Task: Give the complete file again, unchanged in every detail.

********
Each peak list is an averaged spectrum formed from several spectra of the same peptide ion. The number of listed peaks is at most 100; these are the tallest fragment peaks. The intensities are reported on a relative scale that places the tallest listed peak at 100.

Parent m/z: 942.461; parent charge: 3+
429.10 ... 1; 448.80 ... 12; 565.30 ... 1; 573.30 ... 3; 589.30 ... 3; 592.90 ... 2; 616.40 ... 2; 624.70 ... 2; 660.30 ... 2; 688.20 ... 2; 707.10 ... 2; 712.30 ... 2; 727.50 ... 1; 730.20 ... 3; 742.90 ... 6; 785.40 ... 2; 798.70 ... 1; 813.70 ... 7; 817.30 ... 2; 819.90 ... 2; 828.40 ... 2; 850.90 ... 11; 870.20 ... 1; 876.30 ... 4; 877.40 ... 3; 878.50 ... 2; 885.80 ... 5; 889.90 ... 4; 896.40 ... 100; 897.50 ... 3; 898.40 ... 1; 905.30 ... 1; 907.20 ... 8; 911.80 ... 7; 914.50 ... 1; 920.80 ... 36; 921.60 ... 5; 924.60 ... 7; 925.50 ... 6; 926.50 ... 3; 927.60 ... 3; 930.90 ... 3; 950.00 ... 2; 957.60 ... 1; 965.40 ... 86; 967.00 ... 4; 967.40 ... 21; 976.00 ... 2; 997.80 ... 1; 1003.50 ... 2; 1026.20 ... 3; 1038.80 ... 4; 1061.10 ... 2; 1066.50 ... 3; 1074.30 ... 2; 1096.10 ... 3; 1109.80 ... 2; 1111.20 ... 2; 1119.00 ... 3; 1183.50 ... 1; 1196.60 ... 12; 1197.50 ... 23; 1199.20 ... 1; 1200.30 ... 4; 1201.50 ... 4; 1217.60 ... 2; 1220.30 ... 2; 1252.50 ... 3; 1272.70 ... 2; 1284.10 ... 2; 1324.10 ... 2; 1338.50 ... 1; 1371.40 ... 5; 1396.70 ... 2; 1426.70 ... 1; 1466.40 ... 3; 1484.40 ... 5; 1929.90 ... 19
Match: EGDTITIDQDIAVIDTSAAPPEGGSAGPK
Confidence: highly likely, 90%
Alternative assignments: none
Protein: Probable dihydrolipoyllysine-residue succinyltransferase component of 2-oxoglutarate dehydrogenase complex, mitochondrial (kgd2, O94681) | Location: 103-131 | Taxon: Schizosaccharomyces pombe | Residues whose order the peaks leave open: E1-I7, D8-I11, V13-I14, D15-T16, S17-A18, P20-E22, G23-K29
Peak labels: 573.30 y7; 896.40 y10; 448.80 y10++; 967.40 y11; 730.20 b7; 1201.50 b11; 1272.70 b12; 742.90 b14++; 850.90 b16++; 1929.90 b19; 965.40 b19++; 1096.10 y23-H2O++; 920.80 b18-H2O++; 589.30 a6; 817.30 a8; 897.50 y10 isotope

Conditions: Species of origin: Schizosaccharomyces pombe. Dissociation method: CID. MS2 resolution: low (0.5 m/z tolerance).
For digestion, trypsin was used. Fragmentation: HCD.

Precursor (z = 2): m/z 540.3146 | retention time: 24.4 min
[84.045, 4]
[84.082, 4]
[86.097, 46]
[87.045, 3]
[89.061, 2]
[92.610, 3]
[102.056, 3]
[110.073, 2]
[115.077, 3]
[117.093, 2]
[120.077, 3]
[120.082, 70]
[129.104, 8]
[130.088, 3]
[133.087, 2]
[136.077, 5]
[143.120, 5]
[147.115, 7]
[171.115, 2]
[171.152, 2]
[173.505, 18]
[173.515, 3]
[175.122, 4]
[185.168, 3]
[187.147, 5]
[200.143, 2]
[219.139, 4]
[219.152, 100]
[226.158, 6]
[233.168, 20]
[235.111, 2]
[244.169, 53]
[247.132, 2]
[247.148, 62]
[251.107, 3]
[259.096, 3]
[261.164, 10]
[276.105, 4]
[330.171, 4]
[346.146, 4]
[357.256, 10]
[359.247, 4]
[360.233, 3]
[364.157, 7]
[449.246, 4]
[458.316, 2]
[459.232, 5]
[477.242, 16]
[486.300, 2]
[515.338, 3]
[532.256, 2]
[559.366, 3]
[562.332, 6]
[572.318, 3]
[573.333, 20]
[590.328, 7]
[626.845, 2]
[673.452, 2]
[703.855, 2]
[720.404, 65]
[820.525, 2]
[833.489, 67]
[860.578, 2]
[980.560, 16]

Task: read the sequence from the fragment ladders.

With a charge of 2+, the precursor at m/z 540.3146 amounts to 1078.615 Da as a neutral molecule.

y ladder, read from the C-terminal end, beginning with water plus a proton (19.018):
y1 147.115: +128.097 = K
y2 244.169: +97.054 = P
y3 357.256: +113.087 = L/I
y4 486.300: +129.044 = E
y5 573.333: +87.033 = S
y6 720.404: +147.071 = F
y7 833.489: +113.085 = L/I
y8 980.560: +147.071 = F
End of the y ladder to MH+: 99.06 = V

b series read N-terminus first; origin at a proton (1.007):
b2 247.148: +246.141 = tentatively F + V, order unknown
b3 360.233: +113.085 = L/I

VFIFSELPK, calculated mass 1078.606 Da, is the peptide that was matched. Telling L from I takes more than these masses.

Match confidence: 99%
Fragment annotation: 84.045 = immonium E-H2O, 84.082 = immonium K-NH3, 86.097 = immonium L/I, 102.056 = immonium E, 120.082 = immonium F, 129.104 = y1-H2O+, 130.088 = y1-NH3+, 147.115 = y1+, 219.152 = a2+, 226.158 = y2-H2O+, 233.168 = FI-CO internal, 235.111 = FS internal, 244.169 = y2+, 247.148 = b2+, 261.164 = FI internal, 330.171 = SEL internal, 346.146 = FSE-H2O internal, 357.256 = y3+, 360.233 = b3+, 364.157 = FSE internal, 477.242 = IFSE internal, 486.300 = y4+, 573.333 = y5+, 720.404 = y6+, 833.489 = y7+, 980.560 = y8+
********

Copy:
Each peak list is an averaged spectrum formed from several spectra of the same peptide ion. The number of listed peaks is at most 100; these are the tallest fragment peaks. The intensities are reported on a relative scale that places the tallest listed peak at 100.

Parent m/z: 942.461; parent charge: 3+
429.10 ... 1; 448.80 ... 12; 565.30 ... 1; 573.30 ... 3; 589.30 ... 3; 592.90 ... 2; 616.40 ... 2; 624.70 ... 2; 660.30 ... 2; 688.20 ... 2; 707.10 ... 2; 712.30 ... 2; 727.50 ... 1; 730.20 ... 3; 742.90 ... 6; 785.40 ... 2; 798.70 ... 1; 813.70 ... 7; 817.30 ... 2; 819.90 ... 2; 828.40 ... 2; 850.90 ... 11; 870.20 ... 1; 876.30 ... 4; 877.40 ... 3; 878.50 ... 2; 885.80 ... 5; 889.90 ... 4; 896.40 ... 100; 897.50 ... 3; 898.40 ... 1; 905.30 ... 1; 907.20 ... 8; 911.80 ... 7; 914.50 ... 1; 920.80 ... 36; 921.60 ... 5; 924.60 ... 7; 925.50 ... 6; 926.50 ... 3; 927.60 ... 3; 930.90 ... 3; 950.00 ... 2; 957.60 ... 1; 965.40 ... 86; 967.00 ... 4; 967.40 ... 21; 976.00 ... 2; 997.80 ... 1; 1003.50 ... 2; 1026.20 ... 3; 1038.80 ... 4; 1061.10 ... 2; 1066.50 ... 3; 1074.30 ... 2; 1096.10 ... 3; 1109.80 ... 2; 1111.20 ... 2; 1119.00 ... 3; 1183.50 ... 1; 1196.60 ... 12; 1197.50 ... 23; 1199.20 ... 1; 1200.30 ... 4; 1201.50 ... 4; 1217.60 ... 2; 1220.30 ... 2; 1252.50 ... 3; 1272.70 ... 2; 1284.10 ... 2; 1324.10 ... 2; 1338.50 ... 1; 1371.40 ... 5; 1396.70 ... 2; 1426.70 ... 1; 1466.40 ... 3; 1484.40 ... 5; 1929.90 ... 19
Match: EGDTITIDQDIAVIDTSAAPPEGGSAGPK
Confidence: highly likely, 90%
Alternative assignments: none
Protein: Probable dihydrolipoyllysine-residue succinyltransferase component of 2-oxoglutarate dehydrogenase complex, mitochondrial (kgd2, O94681) | Location: 103-131 | Taxon: Schizosaccharomyces pombe | Residues whose order the peaks leave open: E1-I7, D8-I11, V13-I14, D15-T16, S17-A18, P20-E22, G23-K29
Peak labels: 573.30 y7; 896.40 y10; 448.80 y10++; 967.40 y11; 730.20 b7; 1201.50 b11; 1272.70 b12; 742.90 b14++; 850.90 b16++; 1929.90 b19; 965.40 b19++; 1096.10 y23-H2O++; 920.80 b18-H2O++; 589.30 a6; 817.30 a8; 897.50 y10 isotope

Conditions: Species of origin: Schizosaccharomyces pombe. Dissociation method: CID. MS2 resolution: low (0.5 m/z tolerance).
For digestion, trypsin was used. Fragmentation: HCD.

Precursor (z = 2): m/z 540.3146 | retention time: 24.4 min
[84.045, 4]
[84.082, 4]
[86.097, 46]
[87.045, 3]
[89.061, 2]
[92.610, 3]
[102.056, 3]
[110.073, 2]
[115.077, 3]
[117.093, 2]
[120.077, 3]
[120.082, 70]
[129.104, 8]
[130.088, 3]
[133.087, 2]
[136.077, 5]
[143.120, 5]
[147.115, 7]
[171.115, 2]
[171.152, 2]
[173.505, 18]
[173.515, 3]
[175.122, 4]
[185.168, 3]
[187.147, 5]
[200.143, 2]
[219.139, 4]
[219.152, 100]
[226.158, 6]
[233.168, 20]
[235.111, 2]
[244.169, 53]
[247.132, 2]
[247.148, 62]
[251.107, 3]
[259.096, 3]
[261.164, 10]
[276.105, 4]
[330.171, 4]
[346.146, 4]
[357.256, 10]
[359.247, 4]
[360.233, 3]
[364.157, 7]
[449.246, 4]
[458.316, 2]
[459.232, 5]
[477.242, 16]
[486.300, 2]
[515.338, 3]
[532.256, 2]
[559.366, 3]
[562.332, 6]
[572.318, 3]
[573.333, 20]
[590.328, 7]
[626.845, 2]
[673.452, 2]
[703.855, 2]
[720.404, 65]
[820.525, 2]
[833.489, 67]
[860.578, 2]
[980.560, 16]

Task: read the sequence from the fragment ladders.

With a charge of 2+, the precursor at m/z 540.3146 amounts to 1078.615 Da as a neutral molecule.

y ladder, read from the C-terminal end, beginning with water plus a proton (19.018):
y1 147.115: +128.097 = K
y2 244.169: +97.054 = P
y3 357.256: +113.087 = L/I
y4 486.300: +129.044 = E
y5 573.333: +87.033 = S
y6 720.404: +147.071 = F
y7 833.489: +113.085 = L/I
y8 980.560: +147.071 = F
End of the y ladder to MH+: 99.06 = V

b series read N-terminus first; origin at a proton (1.007):
b2 247.148: +246.141 = tentatively F + V, order unknown
b3 360.233: +113.085 = L/I

VFIFSELPK, calculated mass 1078.606 Da, is the peptide that was matched. Telling L from I takes more than these masses.

Match confidence: 99%
Fragment annotation: 84.045 = immonium E-H2O, 84.082 = immonium K-NH3, 86.097 = immonium L/I, 102.056 = immonium E, 120.082 = immonium F, 129.104 = y1-H2O+, 130.088 = y1-NH3+, 147.115 = y1+, 219.152 = a2+, 226.158 = y2-H2O+, 233.168 = FI-CO internal, 235.111 = FS internal, 244.169 = y2+, 247.148 = b2+, 261.164 = FI internal, 330.171 = SEL internal, 346.146 = FSE-H2O internal, 357.256 = y3+, 360.233 = b3+, 364.157 = FSE internal, 477.242 = IFSE internal, 486.300 = y4+, 573.333 = y5+, 720.404 = y6+, 833.489 = y7+, 980.560 = y8+